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Breaking Away From the Video Game Protag Mold

So many video games seem to have the same type of protagonist – or at least as the "default" protagonist design. White, straight, cisgendered male in his thirties with dark hair, a "rugged" feature, and questionable character. We see it again and again in some of the most popular titles. The Last of Us, Bioshock Infinite, Mad Max, The Order, even Mass Effect when it comes to their default version of Male!Commander Shepard. I know diversity is a bit of a hot-button issue in many different fields right now, but how could the video game industry change the standard? It’s not like every single game can have a create-a-character sytem.

  • That's certainly one component that the industry glosses over at times, although I feel as though most popular titles grow within their own molds, to say. You can easily examine Call of Duty and other mainstream games, there's clearly a lack of diversity in every concept of an original game, including the protagonist physique. Honestly, it's usually up to the independent (Indie) developers of the gaming community to rectify that, as most of those companies crank products in mere interest of reaping treasures. There are a great many small titles that grind against the grain, and are amazing in their own right. But for the big names, unless a widespread consumer whiplash shakes those groups, they will stick with their typical formula, almost every time. – N.D. Storlid 5 years ago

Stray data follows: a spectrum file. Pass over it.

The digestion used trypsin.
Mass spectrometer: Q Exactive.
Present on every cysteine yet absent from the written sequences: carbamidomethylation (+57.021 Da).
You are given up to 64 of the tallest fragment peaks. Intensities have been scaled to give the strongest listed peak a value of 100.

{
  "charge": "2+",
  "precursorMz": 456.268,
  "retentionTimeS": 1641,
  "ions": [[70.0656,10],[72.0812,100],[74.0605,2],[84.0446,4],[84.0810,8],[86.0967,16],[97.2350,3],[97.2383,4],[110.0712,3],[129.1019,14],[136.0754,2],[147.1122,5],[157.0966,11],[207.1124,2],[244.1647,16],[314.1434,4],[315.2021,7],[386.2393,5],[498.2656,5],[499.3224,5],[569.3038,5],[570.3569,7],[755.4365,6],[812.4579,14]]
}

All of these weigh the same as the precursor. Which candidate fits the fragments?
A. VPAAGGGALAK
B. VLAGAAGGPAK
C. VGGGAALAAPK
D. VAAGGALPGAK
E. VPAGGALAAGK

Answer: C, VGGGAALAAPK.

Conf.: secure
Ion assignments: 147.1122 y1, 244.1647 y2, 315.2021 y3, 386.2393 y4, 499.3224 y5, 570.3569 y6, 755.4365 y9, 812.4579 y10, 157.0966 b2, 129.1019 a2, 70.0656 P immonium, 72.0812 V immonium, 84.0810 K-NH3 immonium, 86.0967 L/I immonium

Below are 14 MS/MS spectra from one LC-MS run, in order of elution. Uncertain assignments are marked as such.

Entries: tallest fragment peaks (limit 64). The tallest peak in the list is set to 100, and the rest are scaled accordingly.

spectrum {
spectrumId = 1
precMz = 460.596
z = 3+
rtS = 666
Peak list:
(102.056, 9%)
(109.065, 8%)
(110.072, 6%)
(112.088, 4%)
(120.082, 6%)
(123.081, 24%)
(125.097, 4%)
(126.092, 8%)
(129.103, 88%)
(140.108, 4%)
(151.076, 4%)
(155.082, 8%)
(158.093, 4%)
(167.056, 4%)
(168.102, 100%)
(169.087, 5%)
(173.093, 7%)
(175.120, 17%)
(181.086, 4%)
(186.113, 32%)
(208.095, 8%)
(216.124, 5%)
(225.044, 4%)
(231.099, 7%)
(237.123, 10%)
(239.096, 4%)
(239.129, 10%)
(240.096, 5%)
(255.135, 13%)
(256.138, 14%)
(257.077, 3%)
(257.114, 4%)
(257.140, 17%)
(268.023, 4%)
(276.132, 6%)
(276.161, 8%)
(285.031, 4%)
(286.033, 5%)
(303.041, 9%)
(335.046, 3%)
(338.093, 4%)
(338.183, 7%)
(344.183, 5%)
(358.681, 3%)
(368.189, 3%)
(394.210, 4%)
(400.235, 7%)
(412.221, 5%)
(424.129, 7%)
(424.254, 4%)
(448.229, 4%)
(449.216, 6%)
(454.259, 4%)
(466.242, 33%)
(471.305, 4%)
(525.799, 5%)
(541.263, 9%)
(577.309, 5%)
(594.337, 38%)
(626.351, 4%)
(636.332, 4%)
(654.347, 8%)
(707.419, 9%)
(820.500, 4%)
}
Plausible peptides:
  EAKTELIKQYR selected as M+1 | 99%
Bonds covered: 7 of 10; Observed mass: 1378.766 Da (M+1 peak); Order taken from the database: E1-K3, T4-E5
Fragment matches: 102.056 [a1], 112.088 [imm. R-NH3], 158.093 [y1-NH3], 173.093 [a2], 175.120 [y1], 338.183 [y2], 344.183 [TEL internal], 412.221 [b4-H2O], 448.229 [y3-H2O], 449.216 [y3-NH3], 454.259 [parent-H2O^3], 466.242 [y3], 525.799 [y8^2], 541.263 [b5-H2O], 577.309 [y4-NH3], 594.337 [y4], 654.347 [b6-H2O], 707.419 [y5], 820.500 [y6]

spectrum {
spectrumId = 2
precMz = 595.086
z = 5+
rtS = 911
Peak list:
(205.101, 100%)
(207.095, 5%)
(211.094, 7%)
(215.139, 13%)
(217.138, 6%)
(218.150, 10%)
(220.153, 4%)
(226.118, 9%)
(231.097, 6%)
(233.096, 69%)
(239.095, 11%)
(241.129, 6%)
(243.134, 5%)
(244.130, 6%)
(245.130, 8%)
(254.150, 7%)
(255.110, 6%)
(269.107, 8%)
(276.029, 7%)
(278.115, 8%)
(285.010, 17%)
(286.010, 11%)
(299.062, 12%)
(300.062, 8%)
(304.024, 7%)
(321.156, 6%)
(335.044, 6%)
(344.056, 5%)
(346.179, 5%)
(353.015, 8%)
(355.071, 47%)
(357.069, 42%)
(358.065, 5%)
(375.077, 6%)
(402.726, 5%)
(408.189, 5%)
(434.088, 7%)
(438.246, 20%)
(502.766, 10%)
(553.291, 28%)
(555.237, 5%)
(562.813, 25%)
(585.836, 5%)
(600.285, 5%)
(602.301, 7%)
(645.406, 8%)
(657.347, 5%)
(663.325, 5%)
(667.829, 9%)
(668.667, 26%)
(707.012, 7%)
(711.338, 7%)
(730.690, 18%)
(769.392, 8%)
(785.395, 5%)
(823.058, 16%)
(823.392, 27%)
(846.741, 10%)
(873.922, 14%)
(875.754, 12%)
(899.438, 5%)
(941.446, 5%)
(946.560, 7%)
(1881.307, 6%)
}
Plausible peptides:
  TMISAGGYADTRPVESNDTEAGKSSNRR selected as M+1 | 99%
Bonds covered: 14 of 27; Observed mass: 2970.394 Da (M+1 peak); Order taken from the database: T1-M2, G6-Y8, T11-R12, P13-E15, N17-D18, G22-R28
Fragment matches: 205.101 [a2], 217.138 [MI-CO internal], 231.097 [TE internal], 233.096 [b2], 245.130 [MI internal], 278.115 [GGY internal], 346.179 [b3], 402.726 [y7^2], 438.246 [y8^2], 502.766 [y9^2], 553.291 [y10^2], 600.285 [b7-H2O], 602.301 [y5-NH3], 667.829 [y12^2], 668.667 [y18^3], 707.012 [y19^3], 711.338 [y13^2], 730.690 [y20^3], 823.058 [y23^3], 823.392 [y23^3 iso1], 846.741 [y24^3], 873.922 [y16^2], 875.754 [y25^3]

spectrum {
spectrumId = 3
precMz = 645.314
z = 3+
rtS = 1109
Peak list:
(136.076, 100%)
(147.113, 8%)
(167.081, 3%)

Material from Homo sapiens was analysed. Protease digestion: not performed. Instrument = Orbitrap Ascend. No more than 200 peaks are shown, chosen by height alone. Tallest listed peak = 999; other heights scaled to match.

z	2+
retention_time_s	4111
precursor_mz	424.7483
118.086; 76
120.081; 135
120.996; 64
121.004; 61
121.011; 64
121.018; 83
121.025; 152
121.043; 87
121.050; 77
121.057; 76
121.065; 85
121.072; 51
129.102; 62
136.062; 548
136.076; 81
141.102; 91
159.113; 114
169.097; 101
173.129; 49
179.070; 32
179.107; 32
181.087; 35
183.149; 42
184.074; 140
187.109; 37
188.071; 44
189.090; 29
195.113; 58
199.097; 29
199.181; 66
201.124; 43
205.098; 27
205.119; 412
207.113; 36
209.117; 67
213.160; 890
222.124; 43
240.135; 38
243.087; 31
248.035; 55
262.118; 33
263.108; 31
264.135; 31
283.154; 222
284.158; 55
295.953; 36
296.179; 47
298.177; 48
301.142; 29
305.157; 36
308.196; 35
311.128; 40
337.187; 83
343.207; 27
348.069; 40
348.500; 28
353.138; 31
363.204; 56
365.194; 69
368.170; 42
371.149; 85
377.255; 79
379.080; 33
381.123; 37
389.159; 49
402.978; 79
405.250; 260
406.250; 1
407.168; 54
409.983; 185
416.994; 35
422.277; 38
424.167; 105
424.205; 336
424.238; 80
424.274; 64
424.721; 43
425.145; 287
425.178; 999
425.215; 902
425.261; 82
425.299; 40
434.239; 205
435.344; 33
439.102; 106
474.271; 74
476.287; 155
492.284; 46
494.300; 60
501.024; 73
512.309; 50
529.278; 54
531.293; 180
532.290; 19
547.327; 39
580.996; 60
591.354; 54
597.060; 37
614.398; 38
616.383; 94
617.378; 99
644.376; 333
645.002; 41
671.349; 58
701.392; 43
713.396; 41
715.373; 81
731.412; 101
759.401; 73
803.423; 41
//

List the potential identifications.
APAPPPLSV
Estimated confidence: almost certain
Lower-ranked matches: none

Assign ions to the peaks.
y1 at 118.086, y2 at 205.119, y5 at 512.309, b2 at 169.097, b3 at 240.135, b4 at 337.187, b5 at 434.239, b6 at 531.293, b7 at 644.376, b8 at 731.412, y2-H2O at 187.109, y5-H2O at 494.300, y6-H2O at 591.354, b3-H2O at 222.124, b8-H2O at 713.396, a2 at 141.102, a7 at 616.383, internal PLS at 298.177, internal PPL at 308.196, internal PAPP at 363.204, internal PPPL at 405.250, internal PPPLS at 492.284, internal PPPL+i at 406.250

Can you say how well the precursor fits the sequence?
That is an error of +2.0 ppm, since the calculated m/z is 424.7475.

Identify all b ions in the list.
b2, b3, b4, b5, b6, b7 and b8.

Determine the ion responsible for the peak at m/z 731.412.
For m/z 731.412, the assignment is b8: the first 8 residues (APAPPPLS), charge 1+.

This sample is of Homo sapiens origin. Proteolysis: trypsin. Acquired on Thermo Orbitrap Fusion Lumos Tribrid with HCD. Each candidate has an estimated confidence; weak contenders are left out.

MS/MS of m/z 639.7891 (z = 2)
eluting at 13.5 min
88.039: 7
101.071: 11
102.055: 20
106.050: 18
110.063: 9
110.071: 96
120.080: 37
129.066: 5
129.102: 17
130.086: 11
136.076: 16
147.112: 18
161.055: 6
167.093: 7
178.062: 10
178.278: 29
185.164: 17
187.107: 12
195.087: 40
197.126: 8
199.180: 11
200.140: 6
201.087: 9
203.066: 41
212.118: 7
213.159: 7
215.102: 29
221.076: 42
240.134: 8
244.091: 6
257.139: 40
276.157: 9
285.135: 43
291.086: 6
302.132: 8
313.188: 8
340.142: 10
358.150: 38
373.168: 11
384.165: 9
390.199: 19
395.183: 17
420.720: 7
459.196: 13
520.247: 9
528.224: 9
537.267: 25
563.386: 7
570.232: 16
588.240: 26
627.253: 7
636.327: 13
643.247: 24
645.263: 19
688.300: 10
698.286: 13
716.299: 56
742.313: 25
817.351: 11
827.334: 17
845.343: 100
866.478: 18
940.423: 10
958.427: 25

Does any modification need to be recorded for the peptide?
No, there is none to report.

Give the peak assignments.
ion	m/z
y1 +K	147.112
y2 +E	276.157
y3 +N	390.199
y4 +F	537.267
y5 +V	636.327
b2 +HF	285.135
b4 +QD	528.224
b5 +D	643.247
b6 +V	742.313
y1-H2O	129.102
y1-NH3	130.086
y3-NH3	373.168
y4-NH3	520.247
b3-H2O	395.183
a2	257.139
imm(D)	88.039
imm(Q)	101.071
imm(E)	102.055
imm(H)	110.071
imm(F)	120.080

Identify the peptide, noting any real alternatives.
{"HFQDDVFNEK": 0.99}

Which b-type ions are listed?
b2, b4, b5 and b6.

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  • Even beyond the topic of diversity, when games have the same protagonist mold over and over again, it becomes an issue of creativity and lazy writing. For example, the rugged middle-aged white male is a popular protagonist choice in the survival horror genre because it fits into the 'gritty' atmosphere. It's almost too easy to create that protagonist for that environment, and it would be interesting to see how writers could fit a completely different character archetype in.Ellie was a much loved character in The Last of Us (probably a lot more than the protagonist) because she was younger and more upbeat, and the writers worked to fit her into the environment. It takes a lot more effort to include a character that breaks the mold, but they are generally appreciated far more. – Grace Maich 5 years ago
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